TMJ compression causes both rotation of the temporal bone and displacement of the mandible. Because of the placement of the condyloid process in the fossa of the temporal bone, when the TMJ is compressed, the temporal bone is “internally” rotated and the mandible is retruded. If cranial imbalances exist such that the temporal bone is “externally” rotated, the mandible is protruded.
Whenever the temporal bone is out of its proper position (“lesioned”), the mandible does not have appropriate seating in the joint. This is a direct cause of TMD. Moreover, temporal bone lesions can be a major cause of tinnitus, vertigo, and equilibrium dysfunctions.
Malocclusions, TMJ dysfunctions, and cranial imbalances reach far beyond the masticatory system. This is the reason patients often report to their dentist a myriad of “non-dental” symptoms that accompany their dental disorder. The manual therapist working in conjunction with the dentist can address many of these conditions. They are often able to treat the “root causes” of conditions, often overlooked by other specializations.
The sphenoid bone is considered the central bone of the craniosacral system. Because of its unique and complex anatomy, it articulates with almost every other bone in the cranium. We can imagine the sphenoid being like a central cog in a wristwatch. If that central cog is out of balance, we would imagine that it can affect the balance of all of the other cogs in the watch, or in this case, all of the other cranial bones in the head.
The sphenoid comes into intimate contact with the hard palate via its pterygoid processes abutting the palatine bones. If the sphenoid is out of alignment in anyway, it will directly affect the anatomy of the hard palate. This in turn will influence the position of the upper teeth, the individual’s occlusion, and the function of the temporomandibular joint.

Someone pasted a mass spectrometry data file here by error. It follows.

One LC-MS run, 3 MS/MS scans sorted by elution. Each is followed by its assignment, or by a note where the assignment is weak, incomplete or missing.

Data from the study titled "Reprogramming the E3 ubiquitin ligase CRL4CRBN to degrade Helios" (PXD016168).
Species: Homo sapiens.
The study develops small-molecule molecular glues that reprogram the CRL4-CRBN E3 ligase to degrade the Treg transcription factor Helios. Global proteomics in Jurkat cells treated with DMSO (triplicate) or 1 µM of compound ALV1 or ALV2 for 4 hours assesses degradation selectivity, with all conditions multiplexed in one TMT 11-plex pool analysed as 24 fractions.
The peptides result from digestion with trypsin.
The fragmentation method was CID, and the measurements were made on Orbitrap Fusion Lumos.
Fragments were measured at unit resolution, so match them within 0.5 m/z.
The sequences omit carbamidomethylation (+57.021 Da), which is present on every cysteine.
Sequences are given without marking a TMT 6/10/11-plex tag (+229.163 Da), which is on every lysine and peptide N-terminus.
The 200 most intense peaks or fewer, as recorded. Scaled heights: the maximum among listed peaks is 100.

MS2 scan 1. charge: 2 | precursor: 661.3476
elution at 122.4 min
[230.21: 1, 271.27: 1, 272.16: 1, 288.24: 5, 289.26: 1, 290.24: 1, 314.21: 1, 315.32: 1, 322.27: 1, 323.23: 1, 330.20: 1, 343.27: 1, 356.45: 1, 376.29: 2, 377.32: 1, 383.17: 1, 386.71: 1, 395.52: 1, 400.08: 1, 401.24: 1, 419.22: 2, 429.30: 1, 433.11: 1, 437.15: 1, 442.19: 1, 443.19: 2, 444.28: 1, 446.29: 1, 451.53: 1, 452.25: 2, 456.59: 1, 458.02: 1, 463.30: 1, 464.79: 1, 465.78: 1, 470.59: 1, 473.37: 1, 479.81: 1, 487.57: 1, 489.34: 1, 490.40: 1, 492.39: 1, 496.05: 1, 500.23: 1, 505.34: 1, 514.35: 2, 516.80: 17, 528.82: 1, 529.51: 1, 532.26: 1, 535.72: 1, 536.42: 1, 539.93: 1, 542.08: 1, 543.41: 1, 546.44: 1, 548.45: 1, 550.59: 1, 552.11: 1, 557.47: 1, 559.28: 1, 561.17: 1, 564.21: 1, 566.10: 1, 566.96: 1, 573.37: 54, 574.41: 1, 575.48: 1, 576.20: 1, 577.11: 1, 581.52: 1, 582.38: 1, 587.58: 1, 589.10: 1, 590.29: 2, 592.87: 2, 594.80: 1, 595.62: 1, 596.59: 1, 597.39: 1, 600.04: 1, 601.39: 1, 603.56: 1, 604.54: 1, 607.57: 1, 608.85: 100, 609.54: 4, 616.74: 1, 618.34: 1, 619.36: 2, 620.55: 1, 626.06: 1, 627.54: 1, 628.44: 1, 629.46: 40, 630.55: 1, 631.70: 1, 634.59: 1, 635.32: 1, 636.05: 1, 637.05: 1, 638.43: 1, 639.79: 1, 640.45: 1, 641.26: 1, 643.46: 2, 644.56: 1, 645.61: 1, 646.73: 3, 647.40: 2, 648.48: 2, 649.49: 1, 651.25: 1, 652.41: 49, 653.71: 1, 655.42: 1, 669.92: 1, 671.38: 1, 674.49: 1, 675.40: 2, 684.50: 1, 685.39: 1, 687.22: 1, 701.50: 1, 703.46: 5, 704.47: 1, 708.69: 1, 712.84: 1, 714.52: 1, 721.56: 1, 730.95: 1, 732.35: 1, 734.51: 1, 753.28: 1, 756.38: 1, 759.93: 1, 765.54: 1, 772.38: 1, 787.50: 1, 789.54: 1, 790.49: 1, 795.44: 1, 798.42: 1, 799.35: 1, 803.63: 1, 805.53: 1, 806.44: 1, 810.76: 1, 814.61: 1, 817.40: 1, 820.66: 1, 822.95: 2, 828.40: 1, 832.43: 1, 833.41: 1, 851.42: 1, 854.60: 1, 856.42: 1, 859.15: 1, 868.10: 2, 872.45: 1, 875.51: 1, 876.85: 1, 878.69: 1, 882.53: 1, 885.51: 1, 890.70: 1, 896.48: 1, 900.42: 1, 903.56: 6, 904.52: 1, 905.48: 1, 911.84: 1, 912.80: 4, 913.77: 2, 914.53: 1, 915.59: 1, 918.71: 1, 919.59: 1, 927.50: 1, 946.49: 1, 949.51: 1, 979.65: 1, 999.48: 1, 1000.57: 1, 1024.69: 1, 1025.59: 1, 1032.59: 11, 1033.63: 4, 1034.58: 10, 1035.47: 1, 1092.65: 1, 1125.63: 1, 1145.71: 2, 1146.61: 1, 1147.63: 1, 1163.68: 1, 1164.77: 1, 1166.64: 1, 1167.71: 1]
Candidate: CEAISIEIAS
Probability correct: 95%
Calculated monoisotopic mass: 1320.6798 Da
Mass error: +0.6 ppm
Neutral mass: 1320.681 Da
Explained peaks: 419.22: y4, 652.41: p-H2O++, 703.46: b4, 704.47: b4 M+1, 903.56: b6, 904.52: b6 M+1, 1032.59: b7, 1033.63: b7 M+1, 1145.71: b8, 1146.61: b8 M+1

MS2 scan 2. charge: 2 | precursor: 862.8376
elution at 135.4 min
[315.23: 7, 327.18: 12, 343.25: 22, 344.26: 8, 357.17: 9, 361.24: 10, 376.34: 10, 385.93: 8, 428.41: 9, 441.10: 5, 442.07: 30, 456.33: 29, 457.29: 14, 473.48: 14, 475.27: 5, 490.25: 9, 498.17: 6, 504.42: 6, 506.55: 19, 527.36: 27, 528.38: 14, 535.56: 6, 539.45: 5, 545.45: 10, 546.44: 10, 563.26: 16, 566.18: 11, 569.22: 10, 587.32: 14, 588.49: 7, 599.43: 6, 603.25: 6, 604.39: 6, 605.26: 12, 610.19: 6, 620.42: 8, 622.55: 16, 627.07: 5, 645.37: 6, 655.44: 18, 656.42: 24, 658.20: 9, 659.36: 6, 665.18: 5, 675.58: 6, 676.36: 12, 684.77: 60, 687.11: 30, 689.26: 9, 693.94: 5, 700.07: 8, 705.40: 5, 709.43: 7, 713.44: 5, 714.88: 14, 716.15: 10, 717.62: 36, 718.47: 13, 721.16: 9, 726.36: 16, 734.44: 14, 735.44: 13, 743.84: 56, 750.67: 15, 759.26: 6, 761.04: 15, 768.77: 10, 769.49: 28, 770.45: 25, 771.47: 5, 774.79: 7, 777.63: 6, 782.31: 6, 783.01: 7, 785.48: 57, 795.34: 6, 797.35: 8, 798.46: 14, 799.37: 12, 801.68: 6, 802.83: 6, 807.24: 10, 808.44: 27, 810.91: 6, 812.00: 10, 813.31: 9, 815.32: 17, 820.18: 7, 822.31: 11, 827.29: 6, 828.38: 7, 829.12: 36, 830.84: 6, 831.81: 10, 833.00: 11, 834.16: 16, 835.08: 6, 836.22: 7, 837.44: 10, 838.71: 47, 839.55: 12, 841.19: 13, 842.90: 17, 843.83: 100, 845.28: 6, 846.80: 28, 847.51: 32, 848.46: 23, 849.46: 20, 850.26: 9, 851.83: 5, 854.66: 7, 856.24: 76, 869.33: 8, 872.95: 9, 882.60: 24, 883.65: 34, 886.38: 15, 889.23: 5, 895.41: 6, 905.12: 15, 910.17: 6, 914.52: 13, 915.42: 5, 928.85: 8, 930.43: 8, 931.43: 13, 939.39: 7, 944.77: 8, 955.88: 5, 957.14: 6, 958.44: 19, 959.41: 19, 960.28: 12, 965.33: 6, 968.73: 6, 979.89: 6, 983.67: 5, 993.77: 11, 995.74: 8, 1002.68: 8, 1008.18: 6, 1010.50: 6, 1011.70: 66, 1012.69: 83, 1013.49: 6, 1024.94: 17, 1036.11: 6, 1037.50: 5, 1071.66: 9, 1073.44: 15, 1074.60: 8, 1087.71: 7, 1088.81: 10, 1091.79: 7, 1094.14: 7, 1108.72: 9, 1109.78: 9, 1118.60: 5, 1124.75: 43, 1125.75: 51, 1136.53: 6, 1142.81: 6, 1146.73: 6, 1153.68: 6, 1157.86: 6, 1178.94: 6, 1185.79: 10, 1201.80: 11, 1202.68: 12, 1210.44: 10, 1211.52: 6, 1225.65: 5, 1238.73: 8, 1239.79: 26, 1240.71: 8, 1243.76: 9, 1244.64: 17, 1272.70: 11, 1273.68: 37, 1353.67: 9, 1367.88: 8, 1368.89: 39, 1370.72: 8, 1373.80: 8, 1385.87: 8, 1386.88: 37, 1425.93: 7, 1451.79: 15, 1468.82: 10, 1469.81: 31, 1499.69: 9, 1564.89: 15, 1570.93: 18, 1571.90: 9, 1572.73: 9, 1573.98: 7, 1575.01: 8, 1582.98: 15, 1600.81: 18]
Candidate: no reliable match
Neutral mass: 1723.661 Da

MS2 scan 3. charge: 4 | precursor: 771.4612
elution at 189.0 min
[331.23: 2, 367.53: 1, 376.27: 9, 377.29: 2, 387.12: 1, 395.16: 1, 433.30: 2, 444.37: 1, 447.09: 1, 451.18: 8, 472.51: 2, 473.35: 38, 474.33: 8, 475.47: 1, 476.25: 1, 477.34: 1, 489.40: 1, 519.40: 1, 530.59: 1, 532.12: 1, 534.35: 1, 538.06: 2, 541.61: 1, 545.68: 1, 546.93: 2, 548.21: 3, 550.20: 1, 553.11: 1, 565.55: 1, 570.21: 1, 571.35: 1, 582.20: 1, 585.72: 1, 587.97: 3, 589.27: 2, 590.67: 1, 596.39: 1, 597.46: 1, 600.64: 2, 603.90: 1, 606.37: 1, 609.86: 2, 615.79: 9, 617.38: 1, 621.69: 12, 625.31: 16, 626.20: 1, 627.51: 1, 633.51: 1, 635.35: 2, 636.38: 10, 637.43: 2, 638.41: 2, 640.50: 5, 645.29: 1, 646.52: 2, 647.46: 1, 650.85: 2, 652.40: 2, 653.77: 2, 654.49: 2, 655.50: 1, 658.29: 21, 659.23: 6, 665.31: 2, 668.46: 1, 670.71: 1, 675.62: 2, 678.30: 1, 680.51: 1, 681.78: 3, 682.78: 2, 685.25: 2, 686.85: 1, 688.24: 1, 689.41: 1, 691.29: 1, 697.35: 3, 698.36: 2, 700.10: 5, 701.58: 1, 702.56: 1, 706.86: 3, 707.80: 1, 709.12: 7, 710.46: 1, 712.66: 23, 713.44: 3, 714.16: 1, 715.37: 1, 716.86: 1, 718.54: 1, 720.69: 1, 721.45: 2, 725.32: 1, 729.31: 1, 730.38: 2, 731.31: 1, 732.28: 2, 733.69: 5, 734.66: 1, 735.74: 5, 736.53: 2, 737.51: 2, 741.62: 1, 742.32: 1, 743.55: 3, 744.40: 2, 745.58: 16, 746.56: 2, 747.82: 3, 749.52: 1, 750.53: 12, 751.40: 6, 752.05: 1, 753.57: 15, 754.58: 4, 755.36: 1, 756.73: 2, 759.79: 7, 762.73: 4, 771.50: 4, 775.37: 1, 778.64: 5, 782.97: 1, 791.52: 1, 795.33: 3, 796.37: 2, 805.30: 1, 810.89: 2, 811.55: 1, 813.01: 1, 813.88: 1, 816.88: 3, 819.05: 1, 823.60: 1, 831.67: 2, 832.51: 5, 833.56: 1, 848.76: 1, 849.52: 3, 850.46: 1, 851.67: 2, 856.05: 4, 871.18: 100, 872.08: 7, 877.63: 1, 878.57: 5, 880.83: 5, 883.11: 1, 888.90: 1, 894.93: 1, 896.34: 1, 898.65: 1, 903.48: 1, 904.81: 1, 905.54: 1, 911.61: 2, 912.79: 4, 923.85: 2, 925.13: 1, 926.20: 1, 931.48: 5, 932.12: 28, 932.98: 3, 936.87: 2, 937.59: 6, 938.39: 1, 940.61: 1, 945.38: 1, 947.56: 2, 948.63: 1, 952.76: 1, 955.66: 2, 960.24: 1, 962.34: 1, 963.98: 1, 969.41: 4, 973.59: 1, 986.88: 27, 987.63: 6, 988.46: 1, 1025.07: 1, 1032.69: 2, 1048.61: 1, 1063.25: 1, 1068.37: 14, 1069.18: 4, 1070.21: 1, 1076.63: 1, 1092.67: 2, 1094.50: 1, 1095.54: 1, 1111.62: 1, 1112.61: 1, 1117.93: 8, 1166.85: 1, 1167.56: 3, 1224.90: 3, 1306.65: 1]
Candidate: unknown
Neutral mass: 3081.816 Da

Located between the pterygoid processes of the sphenoid and the palatine bones are the sphenopalatine ganglia which innervate the lining of the nose, sinuses, and nasopharynx. If the sphenopalatine ganglia are hyperstimulated because of improper pressures of the hard palate and the sphenoid, it can result in rhinitis and rhinorrhea. It can also increase an individual’s susceptibility to air born allergens.
The maxillary branch of the Trigeminal nerve (CN V) innervates the sphenopalatine ganglia. As such, the sphenopalatine ganglia play an important role in migraine headaches due to its sensory influence of the Trigeminal nerve.
Located directly on the sphenoid is the pituitary gland. The pituitary exerts profound influence over the endocrine system and, as such, directly influences the body’s physiology and health. If the sphenoid is out of position (“lesioned”) due to misalignment of the hard palate, pituitary function will suffer, and the body’s physiological systems will be affected.